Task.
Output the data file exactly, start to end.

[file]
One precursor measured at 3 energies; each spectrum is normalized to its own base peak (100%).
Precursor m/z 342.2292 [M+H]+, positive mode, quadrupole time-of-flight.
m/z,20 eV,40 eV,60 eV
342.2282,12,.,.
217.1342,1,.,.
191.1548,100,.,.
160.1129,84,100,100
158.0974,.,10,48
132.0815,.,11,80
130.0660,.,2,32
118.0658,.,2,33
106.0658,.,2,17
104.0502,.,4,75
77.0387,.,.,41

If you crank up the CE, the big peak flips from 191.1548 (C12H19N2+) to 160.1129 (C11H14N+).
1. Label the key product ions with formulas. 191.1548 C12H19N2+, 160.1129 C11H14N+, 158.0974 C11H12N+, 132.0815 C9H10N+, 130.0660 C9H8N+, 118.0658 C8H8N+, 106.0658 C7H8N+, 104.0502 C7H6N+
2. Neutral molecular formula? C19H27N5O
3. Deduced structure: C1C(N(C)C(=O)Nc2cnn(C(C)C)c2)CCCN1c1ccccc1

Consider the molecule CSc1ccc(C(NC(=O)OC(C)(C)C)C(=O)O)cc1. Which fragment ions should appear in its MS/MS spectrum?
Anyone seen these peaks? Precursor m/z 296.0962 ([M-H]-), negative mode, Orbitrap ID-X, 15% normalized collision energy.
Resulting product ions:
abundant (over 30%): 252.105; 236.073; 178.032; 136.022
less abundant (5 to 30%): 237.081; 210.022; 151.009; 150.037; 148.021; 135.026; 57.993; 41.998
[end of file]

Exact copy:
One precursor measured at 3 energies; each spectrum is normalized to its own base peak (100%).
Precursor m/z 342.2292 [M+H]+, positive mode, quadrupole time-of-flight.
m/z,20 eV,40 eV,60 eV
342.2282,12,.,.
217.1342,1,.,.
191.1548,100,.,.
160.1129,84,100,100
158.0974,.,10,48
132.0815,.,11,80
130.0660,.,2,32
118.0658,.,2,33
106.0658,.,2,17
104.0502,.,4,75
77.0387,.,.,41

If you crank up the CE, the big peak flips from 191.1548 (C12H19N2+) to 160.1129 (C11H14N+).
1. Label the key product ions with formulas. 191.1548 C12H19N2+, 160.1129 C11H14N+, 158.0974 C11H12N+, 132.0815 C9H10N+, 130.0660 C9H8N+, 118.0658 C8H8N+, 106.0658 C7H8N+, 104.0502 C7H6N+
2. Neutral molecular formula? C19H27N5O
3. Deduced structure: C1C(N(C)C(=O)Nc2cnn(C(C)C)c2)CCCN1c1ccccc1

Consider the molecule CSc1ccc(C(NC(=O)OC(C)(C)C)C(=O)O)cc1. Which fragment ions should appear in its MS/MS spectrum?
Anyone seen these peaks? Precursor m/z 296.0962 ([M-H]-), negative mode, Orbitrap ID-X, 15% normalized collision energy.
Resulting product ions:
abundant (over 30%): 252.105; 236.073; 178.032; 136.022
less abundant (5 to 30%): 237.081; 210.022; 151.009; 150.037; 148.021; 135.026; 57.993; 41.998